Anche Gli Angeli

This extraordinary vaulted space is refined and sophisticated, yet somehow manages to be welcoming — a bookish hipster paradise. Anche gli Angeli features a bar, bistro, “concept store,” bookshop and live-music venue. The back walls of this soaring space are lined with wines; its front space is lined with books. Perfect for vino tasting, casual fine dining, literary browsing, meeting for tea and Sicilian sweets, cappuccino, or all of the above. There are even quiet tables for writerly types like me, and a solid internet connection. The chef’s pasta dishes (Noto post 1) are excellent. Charcuterie and cheese plates sustain wine-fueled discussions, day or night. This chef really knows what he is doing. I love sitting at the bar and watching him work. The scene is warm, friendly and fizzy — get there!

Anche Gli Angeli,Via da Brescia 2, Noto, Sicily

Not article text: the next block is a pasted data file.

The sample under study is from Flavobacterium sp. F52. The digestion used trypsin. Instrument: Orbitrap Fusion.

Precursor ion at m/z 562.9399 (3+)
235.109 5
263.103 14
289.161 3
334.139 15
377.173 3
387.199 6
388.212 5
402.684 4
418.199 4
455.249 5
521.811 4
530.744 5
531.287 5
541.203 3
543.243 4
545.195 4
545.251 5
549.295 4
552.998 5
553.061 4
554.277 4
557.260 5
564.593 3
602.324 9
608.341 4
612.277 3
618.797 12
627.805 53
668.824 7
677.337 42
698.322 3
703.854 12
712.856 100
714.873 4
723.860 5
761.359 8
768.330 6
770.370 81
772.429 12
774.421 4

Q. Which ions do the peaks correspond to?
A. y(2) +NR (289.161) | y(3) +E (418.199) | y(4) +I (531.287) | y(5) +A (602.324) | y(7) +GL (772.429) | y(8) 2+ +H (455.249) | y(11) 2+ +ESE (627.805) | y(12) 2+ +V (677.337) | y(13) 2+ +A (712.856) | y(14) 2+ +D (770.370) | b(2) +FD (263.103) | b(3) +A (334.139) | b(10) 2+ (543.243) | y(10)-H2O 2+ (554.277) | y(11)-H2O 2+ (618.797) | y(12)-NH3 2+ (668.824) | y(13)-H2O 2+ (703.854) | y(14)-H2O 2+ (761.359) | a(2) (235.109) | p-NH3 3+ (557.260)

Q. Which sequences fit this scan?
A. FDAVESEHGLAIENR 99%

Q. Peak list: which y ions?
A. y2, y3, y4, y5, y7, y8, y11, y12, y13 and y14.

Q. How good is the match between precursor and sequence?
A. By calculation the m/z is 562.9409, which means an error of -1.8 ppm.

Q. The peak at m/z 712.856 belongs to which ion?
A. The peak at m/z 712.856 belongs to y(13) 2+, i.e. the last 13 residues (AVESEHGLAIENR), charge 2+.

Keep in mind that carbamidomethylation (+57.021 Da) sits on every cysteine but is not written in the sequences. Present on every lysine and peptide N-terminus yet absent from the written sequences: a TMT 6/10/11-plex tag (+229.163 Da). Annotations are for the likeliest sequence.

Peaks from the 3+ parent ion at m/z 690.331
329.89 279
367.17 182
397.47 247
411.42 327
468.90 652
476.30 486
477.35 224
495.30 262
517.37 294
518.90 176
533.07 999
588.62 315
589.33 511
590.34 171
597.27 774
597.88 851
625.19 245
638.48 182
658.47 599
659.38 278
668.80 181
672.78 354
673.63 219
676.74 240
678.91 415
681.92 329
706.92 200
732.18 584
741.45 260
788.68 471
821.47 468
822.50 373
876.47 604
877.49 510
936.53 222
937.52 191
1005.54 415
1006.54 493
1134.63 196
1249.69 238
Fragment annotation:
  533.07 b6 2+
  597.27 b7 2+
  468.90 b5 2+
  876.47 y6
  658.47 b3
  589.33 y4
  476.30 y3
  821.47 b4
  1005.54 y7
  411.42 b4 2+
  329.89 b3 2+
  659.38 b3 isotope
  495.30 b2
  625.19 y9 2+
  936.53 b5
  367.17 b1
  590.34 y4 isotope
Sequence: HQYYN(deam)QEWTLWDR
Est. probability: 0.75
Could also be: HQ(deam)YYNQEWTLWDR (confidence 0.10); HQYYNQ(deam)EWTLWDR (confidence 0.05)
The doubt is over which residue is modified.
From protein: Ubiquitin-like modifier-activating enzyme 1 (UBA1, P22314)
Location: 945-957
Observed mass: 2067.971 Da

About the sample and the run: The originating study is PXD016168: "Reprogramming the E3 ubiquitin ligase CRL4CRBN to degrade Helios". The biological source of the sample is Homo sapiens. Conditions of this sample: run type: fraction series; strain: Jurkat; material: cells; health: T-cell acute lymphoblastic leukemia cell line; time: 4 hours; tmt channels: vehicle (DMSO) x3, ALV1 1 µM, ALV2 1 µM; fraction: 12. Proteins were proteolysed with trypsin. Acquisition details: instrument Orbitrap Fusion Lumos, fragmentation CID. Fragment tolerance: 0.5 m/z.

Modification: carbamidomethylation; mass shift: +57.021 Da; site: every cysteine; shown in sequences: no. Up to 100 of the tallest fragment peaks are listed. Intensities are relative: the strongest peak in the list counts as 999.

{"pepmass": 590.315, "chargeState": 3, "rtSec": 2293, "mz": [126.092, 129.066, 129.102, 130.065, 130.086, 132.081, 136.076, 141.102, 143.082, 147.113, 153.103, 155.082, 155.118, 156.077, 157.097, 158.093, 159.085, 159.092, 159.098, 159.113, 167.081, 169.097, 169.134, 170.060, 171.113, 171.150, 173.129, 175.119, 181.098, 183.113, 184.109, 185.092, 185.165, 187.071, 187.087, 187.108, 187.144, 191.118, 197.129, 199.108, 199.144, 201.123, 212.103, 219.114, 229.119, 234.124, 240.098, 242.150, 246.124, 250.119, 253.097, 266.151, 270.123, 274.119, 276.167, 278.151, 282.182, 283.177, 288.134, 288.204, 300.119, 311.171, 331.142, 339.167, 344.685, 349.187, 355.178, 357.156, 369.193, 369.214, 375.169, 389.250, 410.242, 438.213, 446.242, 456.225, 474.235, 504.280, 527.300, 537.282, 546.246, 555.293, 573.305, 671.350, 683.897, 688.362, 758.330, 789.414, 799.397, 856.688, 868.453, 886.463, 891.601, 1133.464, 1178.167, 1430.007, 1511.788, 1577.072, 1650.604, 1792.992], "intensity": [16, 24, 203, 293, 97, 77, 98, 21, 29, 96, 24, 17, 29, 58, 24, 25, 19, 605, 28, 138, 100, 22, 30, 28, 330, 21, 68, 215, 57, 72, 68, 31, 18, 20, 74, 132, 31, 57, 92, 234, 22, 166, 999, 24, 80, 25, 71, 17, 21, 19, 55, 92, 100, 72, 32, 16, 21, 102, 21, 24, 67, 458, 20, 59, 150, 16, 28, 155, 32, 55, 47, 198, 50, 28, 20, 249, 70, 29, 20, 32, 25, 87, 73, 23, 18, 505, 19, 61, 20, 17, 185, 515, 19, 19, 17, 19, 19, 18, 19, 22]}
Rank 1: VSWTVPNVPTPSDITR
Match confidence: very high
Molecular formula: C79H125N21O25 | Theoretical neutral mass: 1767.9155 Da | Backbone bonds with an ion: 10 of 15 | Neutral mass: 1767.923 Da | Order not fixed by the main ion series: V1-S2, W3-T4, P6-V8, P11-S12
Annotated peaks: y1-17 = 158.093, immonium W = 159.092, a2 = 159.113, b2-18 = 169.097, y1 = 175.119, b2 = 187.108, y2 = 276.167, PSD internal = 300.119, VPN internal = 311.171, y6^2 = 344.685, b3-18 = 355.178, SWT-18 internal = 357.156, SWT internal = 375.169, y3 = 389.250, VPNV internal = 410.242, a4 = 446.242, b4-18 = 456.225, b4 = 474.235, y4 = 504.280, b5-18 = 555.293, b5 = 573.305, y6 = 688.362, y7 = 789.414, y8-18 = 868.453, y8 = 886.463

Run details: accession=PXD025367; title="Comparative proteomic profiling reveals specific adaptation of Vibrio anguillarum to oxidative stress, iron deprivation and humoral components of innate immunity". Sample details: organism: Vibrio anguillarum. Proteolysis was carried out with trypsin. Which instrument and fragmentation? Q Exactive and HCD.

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ChoccOfficina Noto

This sun-drenched sleepy corner of Sicily is our home for a month. When we’re not pinching ourselves, we walk the ancient streets at a leisurely pace. We live here and are not in a hurry. We have coffee, dawdle over books, and study Noto’s growing food scene.A great place to start is one of our favorite haunts, Noto’s cheerful artisanal chocolateria and café, ChoccOfficinaRosella and Sebastiano are native Sicilians and serious chocolatiers — plus, they are adorable and very hardworking.

Candied Orange Peel; Sicilian Lemon; Cacao Crumble; and Almond Bark, all in dark chocolate.

Whatever time of day we pop in, CioccOfficina enthusiasts are queuing up for espresso, cappuccino, pastries, cakes, chocolates and traditional Sicilian delights. Everything in sight is local, delectable and gorgeous. “All are made here,” says Rosella, “right here.”